The next year, the Orthodox Metropolitan Dimitrios Arhondonis was elected and enthroned as the Ecumenical Patriarch Bartholomew I of Constantinople. His predecessor, Patriarch Demetrios I, had published an encyclical on the preservation of creation in 1989, laying the groundwork for Orthodox theological reflection, prayer, and action on it. Bartholomew enthusiastically continued that work, convening summits and pan-Orthodox meetings addressing issues of the environment within a year after his enthronement (Chryssavgis 2007, pp. 9–10). The Ecumenical Patriarch’s tireless and continuing advocacy on the protection and preservation of the environment earned him the nickname, “The Green Patriarch”. Additionally, various Protestant leaders from a variety of denominations and traditions have called for Christians to engage on ecological issues. This article introduces, explicates, and engages how churches in the Reformed tradition—the tradition first articulated systematically by the 16th century Genevan reformer John Calvin and expounded by his theological descendants—have theologically responded as an ecclesial community to the theological and moral problems posed by climate change.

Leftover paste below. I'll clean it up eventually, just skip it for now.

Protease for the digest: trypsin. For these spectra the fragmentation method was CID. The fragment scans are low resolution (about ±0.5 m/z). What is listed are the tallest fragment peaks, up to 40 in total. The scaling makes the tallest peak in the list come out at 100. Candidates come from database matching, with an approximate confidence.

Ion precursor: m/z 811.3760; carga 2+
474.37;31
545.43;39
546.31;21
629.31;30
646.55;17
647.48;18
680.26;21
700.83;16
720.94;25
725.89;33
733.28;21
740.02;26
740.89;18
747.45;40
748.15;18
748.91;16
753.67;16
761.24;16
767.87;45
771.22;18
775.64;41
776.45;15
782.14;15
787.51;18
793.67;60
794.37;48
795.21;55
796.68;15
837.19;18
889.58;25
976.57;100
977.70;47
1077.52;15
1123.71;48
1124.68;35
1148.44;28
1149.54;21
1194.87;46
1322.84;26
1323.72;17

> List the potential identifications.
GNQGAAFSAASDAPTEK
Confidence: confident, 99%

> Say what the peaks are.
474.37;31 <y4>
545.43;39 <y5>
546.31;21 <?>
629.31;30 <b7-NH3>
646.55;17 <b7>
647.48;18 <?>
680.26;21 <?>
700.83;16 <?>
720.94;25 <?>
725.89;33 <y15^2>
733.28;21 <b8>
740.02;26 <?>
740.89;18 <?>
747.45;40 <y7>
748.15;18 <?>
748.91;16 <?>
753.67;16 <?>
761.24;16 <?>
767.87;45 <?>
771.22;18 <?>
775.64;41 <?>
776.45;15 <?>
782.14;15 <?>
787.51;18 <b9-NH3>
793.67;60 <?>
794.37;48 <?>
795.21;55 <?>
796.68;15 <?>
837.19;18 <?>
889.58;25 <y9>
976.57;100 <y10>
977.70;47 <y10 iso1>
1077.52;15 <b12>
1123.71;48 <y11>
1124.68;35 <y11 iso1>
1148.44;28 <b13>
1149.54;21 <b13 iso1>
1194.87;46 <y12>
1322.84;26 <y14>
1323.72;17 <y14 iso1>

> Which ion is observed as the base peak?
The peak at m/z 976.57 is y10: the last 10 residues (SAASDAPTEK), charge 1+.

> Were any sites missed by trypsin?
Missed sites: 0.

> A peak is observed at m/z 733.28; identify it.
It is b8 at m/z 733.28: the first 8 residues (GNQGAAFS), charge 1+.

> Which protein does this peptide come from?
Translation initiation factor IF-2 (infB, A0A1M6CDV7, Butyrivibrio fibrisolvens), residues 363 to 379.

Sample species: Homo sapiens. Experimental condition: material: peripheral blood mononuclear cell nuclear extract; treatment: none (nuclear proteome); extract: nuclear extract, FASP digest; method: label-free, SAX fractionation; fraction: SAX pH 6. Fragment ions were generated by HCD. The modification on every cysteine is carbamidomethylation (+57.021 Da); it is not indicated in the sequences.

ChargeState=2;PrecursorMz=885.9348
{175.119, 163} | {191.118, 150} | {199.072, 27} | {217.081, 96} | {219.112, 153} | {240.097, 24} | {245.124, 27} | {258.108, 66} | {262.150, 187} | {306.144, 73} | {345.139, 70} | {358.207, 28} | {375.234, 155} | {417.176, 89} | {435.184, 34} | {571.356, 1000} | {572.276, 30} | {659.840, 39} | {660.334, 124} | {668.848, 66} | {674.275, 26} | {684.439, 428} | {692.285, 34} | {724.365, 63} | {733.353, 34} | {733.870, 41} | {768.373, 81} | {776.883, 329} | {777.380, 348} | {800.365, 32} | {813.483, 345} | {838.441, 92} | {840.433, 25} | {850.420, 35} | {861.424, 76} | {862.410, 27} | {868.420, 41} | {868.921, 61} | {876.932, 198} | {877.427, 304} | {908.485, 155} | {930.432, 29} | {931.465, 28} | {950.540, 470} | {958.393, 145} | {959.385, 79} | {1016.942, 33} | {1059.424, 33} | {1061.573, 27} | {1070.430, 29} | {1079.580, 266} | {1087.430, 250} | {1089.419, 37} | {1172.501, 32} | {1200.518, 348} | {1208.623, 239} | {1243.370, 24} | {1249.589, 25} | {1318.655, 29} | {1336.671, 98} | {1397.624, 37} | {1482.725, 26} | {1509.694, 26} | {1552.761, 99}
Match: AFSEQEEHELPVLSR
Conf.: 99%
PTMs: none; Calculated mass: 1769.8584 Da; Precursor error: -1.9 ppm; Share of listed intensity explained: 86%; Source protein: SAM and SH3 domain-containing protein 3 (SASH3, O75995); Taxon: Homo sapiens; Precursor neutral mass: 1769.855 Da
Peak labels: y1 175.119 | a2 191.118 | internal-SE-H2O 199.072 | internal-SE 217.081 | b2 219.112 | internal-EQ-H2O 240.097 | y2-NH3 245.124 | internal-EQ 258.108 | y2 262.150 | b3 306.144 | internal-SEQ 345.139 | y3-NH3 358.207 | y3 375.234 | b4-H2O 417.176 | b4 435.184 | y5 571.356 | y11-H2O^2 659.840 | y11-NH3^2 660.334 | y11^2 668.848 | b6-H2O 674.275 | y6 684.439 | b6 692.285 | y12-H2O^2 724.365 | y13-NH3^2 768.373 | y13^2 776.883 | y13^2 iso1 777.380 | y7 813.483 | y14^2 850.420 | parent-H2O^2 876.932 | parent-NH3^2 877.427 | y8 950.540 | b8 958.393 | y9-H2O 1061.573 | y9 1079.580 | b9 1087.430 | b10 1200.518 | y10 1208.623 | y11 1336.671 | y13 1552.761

But efforts to deepen the discourse between environmental issues and Reformed theology run quickly into two challenges. First, what is the nature of a Reformed ecclesiology? Or, to put it bluntly, is there a Reformed ecclesiology to begin with? Reformed Christians may quickly answer that all Reformed ecclesiologies are confessional. In the face of opposition, evil, and even death, for a church to be confessional means that it does not retreat from proclaiming to the world what is right and true, declaring instead that on this ground of faith or practice, we stand and cannot do otherwise—so help us God.1 The visible expression of that stance comes in the form of written confessional statements, or “confessions”. Thus, this article presents one such confession—the Accra Confession—as a Reformed response to the ecological crisis. However, despite the Confession’s adoption by the World Communion of Reformed Churches (WCRC), it is not binding on all member churches because Reformed ecclesiologies are oriented “from below”. That is, individual churches or ecclesial bodies do not have the authority to compel other churches to act or ascribe to doctrines against their informed consciences. But therein lies a fundamental ecclesiological problem: in the presence of a diversity of conscience-led confessions and interpretations of doctrinal and ethical matters, how do churches agree on problems demanding a unified response? How do churches converge on ways forward on deep disagreements without splintering? These questions will be revisited shortly as we make way on laying out the problematic in this study.